As someone who seemingly has unceasing dreams and aspirations, I can honestly say I understand the drive, the passion and the insanity that a big dream, or even a calling, can inflict upon the poor soul who dared to have it in the first place.
In 2012, my mother, Rebekah, was inflicted by such a calling. She called me and told me she had an idea for a story, maybe even a novel. She outlined the whole thing for me and then laughed as she told me I should write it for her. To her shock and dismay, I turned her down. “That’s the thing about a dream, Mom. It has to be lived out by the person who has it. Nobody else can do it for you.”
“But I don’t know how!” she replied. I reminded her that my first film was made with little more knowledge than that. But I learned along the way, and there was one thing I was certain of. If I could do it, she could do it. While I knew it would be scary for her, I also knew that there was no replacement for the euphoria she would feel when she finished. Even if, as she said she feared, no one ever read it, it would be her own personal scaled mountain.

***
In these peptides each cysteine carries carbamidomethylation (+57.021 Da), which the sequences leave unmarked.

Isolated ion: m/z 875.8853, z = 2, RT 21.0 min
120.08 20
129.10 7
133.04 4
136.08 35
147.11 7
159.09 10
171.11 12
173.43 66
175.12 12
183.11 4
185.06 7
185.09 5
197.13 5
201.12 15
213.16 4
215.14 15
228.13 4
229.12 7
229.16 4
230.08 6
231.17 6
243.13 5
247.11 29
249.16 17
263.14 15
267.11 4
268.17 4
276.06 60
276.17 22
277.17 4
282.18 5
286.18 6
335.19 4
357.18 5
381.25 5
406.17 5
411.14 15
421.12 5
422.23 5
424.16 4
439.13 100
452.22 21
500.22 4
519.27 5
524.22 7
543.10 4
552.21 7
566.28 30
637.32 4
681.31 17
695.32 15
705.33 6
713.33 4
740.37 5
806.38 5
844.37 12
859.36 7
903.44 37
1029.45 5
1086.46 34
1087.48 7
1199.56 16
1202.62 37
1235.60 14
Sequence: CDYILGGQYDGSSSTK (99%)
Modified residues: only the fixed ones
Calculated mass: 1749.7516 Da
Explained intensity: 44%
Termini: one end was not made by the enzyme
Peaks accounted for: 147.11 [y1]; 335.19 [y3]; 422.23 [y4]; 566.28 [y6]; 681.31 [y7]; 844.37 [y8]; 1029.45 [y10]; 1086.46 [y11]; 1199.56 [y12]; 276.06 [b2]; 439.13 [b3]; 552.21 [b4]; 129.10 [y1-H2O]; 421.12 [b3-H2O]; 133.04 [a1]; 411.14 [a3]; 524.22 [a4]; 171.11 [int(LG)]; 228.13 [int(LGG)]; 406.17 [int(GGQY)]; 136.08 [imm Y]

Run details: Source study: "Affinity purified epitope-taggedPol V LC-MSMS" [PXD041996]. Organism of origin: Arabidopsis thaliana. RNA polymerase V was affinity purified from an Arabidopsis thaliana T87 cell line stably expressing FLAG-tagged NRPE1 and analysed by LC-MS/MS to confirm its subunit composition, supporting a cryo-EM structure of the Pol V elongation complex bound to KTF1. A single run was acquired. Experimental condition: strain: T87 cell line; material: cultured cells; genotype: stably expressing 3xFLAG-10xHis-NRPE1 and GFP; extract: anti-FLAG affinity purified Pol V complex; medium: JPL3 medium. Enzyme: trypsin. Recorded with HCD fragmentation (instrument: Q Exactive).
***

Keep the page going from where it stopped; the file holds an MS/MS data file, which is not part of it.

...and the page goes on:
And the view would be glorious.
Once she realized I was serious when I said I wasn’t going to write it for her, she decided she would tackle that mountain. On December 27th, 2012, she began her story.
Now, December 27, 2014, exactly two years, and hundreds of hours of writing, researching, and rewriting later, not only does she have a completed book, but she has a SECOND book fully drafted. On November 1st of this year, she entered NaNoWriMo, which is short for “National Novel Writing Month.” The goal is to draft a 50k word novel in 30 days or less.
She finished in 21.
Back in July, I asked her to sit down and answer a few questions about the book. I told her I would publish them when the book became available. This is that interview.